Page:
In 1934 the town was extensively flooded after the area experienced 5.4 inches (137 mm) of rainfall in a short period of time, the heaviest for 20 years. Water over a foot deep flowed through the Town Hall and along business premises and dwellings along Tudor Street. The railway yards were flooded and the railway dam burst under the water pressure.[15]

The Big Ram or Giant Ram, a tourist attraction, was erected in Wetlands Park in 1985. The sculptor was Andrew Hickson who constructed the ram from fibreglass over a steel frame. The ram stands 9 metres (30 ft) tall, 13 m (43 ft) long and 6 m (20 ft) wide and weighs 4 tonnes (3.94 long tons; 4.41 short tons). Thousands of toursist visit the park each year to view the ram.[16] The sculpture is the second largest of it's kind in the southern hemisphere.[17]

Present day[edit]

Wagin is one of the largest towns in the Southern Wheatbelt region, and annually hosts the Woolorama, one of Western Australia's largest Agricultural Shows. The event held in March regularly attracts over 30,000 visitors.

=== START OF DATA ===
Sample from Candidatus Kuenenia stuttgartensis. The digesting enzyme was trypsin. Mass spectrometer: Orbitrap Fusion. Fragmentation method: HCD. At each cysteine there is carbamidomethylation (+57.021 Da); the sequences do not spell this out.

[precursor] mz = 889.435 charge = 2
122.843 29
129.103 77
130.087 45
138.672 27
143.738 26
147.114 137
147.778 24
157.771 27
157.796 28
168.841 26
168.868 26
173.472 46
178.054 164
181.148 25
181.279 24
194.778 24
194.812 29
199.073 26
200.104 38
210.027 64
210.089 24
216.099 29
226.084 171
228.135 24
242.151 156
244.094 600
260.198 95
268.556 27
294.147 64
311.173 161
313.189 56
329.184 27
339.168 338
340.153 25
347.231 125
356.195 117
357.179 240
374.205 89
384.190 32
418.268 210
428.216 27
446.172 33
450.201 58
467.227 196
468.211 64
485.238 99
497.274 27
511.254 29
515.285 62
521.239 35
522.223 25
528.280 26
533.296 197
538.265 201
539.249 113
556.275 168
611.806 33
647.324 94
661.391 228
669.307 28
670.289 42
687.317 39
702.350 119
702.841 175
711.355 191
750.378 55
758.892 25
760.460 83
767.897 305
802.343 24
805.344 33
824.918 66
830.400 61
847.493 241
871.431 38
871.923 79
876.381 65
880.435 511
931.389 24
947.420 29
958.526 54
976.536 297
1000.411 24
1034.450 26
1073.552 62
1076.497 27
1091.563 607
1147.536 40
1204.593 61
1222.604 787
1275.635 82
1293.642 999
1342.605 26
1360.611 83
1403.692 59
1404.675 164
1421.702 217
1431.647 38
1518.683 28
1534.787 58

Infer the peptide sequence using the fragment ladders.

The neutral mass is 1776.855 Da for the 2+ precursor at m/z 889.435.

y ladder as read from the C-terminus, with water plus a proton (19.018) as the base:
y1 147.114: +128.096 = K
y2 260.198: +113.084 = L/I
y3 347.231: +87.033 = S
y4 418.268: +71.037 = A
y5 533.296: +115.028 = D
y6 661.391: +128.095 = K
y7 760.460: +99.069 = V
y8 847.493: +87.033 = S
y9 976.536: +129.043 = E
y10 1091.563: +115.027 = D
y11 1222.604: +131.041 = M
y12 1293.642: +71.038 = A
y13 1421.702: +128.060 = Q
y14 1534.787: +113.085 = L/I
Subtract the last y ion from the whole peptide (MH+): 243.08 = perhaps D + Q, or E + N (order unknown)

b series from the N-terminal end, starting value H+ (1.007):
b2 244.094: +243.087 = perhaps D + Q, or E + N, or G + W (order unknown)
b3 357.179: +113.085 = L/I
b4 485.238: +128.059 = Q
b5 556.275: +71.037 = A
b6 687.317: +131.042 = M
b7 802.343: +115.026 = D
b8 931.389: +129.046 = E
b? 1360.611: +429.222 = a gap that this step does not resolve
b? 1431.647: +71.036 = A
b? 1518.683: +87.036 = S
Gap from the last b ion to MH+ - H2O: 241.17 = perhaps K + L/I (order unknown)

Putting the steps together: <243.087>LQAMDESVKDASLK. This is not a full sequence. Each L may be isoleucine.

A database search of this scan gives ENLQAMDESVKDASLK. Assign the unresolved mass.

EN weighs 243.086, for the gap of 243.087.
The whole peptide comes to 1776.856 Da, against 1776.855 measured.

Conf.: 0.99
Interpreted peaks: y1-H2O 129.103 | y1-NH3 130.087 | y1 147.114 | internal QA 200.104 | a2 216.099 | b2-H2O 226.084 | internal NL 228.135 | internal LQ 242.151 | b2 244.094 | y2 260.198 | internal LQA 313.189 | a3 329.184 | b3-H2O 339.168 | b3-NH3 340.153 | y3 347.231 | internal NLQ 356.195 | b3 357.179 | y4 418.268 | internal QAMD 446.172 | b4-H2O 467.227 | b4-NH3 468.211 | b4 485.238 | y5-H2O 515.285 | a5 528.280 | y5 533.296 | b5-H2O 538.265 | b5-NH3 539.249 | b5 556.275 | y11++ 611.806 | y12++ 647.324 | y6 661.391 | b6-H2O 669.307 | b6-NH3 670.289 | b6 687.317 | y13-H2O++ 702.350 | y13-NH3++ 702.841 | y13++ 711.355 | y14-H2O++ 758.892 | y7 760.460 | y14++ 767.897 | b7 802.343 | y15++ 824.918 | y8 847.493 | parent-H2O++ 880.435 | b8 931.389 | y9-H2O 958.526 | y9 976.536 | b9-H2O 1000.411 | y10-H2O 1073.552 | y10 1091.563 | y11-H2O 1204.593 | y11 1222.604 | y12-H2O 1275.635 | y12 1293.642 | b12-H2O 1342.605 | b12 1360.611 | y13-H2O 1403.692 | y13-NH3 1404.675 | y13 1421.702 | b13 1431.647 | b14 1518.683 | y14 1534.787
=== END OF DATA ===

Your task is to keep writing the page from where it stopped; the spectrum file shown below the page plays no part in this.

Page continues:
Notable residents[edit]

Two sets of three well-known brothers played league football after leaving Wagin: Murray, Harry and Phil Riseborough;[18] and Peter, Phil and Wally Matera.

Climate[edit]

Climate data for Wagin, Western Australia (1970-2017)
Month Jan Feb Mar Apr May Jun Jul Aug Sep Oct Nov Dec Year
Record high °C (°F) 44.0
(111.2)
43.0
(109.4)
40.5
(104.9)
37.1
(98.8)
33.2
(91.8)
24.2
(75.6)
22.7
(72.9)
26.2
(79.2)
31.8
(89.2)
37.0
(98.6)
40.4
(104.7)
43.7
(110.7)
44
(111.2)
Average high °C (°F) 31.1
(88)
30.4
(86.7)
27.7
(81.9)
23.7
(74.7)
19.4
(66.9)
16.4
(61.5)
15.3
(59.5)
16.1
(61)
18.2
(64.8)